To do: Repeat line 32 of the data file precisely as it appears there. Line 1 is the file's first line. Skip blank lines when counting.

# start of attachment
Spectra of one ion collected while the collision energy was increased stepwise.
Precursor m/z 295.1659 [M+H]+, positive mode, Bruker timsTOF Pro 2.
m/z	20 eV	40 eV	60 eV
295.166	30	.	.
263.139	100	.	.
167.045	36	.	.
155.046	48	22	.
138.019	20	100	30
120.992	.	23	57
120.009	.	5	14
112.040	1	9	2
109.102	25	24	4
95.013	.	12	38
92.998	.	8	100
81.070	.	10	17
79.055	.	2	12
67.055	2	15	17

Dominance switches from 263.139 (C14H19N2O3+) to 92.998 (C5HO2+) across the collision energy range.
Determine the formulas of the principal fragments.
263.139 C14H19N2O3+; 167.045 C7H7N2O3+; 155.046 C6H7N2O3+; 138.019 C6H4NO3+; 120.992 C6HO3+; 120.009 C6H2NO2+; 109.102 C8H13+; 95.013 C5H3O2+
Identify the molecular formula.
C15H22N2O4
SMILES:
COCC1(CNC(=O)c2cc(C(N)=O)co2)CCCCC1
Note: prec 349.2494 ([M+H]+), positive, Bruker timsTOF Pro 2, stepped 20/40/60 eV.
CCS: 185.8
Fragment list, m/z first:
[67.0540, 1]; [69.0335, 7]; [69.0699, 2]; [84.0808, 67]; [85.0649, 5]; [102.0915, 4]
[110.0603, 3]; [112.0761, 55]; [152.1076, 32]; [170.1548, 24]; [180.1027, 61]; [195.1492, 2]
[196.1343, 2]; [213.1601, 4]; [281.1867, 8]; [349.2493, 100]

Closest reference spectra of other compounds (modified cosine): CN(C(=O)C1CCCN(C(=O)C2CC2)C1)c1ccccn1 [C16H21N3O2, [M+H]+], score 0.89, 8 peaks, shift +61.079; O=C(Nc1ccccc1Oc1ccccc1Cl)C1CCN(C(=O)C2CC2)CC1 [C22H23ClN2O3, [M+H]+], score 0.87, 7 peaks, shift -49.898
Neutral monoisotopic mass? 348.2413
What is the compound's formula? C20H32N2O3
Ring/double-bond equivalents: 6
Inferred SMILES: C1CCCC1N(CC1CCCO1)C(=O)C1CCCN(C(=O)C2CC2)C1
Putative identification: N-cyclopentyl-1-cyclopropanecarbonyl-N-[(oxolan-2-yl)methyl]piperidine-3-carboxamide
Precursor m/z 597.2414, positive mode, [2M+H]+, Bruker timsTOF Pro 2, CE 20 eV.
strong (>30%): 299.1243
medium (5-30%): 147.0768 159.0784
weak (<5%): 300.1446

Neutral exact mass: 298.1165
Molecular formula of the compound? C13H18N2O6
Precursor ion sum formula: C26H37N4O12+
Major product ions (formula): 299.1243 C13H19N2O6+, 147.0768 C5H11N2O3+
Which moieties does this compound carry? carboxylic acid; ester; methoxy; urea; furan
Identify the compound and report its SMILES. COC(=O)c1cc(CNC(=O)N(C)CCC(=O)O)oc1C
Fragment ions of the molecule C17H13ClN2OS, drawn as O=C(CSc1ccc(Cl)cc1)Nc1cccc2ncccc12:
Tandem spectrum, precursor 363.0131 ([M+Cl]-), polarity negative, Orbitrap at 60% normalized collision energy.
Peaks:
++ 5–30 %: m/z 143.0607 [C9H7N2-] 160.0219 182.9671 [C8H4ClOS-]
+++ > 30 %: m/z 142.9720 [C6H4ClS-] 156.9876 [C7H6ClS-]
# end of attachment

Neutral monoisotopic mass? 348.2413